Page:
Chelmon rostratusLINNAEUS 1758
Type Locality: Indian Ocean
Range: Western Pacific from India and Southeast Asia to the Ryukyu Islands and Australia
Taxonomic Troubles: Originally described as Chaetodon rostratus
Size: 18 cm (7 inches) TL
Preferred Water Chemistry: Tropical marine. Very sensitive to dissolved wastes
Difficulty: This species has a varied survival record, neither easy nor impossible to keep. Many die shortly after import due to improper car, and they can be very difficult to get feeding. Once established, they prove hardy.
Tank Setup: Needs a large tank with plenty of live rock as well as open swimming areas. Including one in a reef tank often leads to the loss of invertebrates. Certainly all fan or tube worms will fall prey, as may anemone and corals.
Feeding: An omnivorous grazer. They only seem to thrive in established tanks with plenty of live rock. Their elongated snout is used to poke into holes, extracting worms and other delicacies. They must have vegetable matter in their diet as well.
Breeding: No yet reported in the aquarium.
Description: Laterally compressed with a long snout, silvery white background with a series of beige bars eded in blue and black. A prominent ringed ocellus (eye spot) on the dorsal, with the true eye camouflaged with a bar through it.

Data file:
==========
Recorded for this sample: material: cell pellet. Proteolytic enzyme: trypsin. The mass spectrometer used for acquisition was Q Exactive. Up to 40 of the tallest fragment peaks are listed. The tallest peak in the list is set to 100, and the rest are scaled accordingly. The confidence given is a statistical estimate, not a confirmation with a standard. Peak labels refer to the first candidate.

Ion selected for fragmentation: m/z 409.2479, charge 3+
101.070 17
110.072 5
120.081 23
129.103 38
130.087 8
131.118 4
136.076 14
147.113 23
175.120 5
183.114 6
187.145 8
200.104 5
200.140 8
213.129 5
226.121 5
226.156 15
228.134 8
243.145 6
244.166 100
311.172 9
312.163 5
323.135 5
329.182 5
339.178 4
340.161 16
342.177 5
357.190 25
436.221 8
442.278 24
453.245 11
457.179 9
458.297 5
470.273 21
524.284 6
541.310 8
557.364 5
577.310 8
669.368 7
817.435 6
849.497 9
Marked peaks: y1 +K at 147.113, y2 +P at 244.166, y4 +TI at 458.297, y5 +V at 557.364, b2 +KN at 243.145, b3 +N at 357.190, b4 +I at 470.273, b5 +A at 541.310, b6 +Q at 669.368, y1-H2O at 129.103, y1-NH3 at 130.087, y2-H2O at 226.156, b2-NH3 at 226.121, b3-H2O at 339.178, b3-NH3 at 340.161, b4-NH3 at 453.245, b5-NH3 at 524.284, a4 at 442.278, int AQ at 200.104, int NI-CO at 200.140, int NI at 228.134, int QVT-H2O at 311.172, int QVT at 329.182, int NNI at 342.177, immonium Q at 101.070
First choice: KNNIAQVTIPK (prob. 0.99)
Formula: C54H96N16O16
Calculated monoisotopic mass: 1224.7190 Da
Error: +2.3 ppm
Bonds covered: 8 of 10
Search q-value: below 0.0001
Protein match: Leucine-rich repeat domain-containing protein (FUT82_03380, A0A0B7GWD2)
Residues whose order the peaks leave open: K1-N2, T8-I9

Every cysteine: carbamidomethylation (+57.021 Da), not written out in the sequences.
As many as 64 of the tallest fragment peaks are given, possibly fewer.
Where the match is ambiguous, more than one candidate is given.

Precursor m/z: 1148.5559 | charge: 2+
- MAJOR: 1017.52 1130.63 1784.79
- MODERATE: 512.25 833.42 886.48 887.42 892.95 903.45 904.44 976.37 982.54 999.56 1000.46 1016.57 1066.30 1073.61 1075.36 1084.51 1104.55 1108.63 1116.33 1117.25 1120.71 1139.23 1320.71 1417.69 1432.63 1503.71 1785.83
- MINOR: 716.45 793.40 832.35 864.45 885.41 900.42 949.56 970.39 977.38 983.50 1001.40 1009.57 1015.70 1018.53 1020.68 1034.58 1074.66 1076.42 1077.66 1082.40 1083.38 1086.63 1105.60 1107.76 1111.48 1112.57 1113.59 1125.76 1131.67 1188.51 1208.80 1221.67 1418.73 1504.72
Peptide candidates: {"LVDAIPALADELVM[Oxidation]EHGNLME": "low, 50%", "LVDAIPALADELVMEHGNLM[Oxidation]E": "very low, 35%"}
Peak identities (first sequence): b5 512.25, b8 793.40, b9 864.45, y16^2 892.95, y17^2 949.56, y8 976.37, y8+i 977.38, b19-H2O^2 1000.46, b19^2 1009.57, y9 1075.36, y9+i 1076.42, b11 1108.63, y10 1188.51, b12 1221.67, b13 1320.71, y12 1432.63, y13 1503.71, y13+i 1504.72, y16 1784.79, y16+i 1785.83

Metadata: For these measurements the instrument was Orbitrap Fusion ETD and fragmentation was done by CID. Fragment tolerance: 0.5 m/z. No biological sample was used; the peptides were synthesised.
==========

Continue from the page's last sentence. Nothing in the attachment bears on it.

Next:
Notes: If you start with a healhty specimen, which you see feeding in the store, and if you provide pristine water conditions, plenty of room, and an appropriate diet, you can be successful with this species. Unfortunately we still see fish collected illegally with cyanide, and such animals may eat heartily but still die a couple of months later, waster with starvation due to non-functional digestive tracts. In addition, this species, like most butterflies, is very sensitive to shipping stresses and often fails to recover. Thus, the problem is much more with the fish's treatment than with the fish itself. Buying only healhty fish from reputable dealers who can provide a record of the chain of responsibility back to the collector (e.g., MAC-certified) will make an enormous difference with this or any other species. This fish is often recommended to control the anemone Aiptasia. They may eat the pests, but not necessarily. If the outbreak is in a reef tank, adding a copperband runs the additional risk of having the fish prey on the desired invertebrates--perhaps instead of on the Aiptasia! Some aquarists recommmend offering the anemone to the fish while it's still in quarantine; if it won't eat them, there's no point risking putting it into the tank. As is the case with many reef fishes, the extent to which they will prey on sessile invertebrates in our reef tanks is unpredictable. Success or failure depends on the animal's learned food preferences, the diet offered to it, individual differences, and--it seems--sheer luck. This is a delightful and beautiful species, best suited to a FOWLR setup, but make sure to start with a healthy and well-cared-for specimen.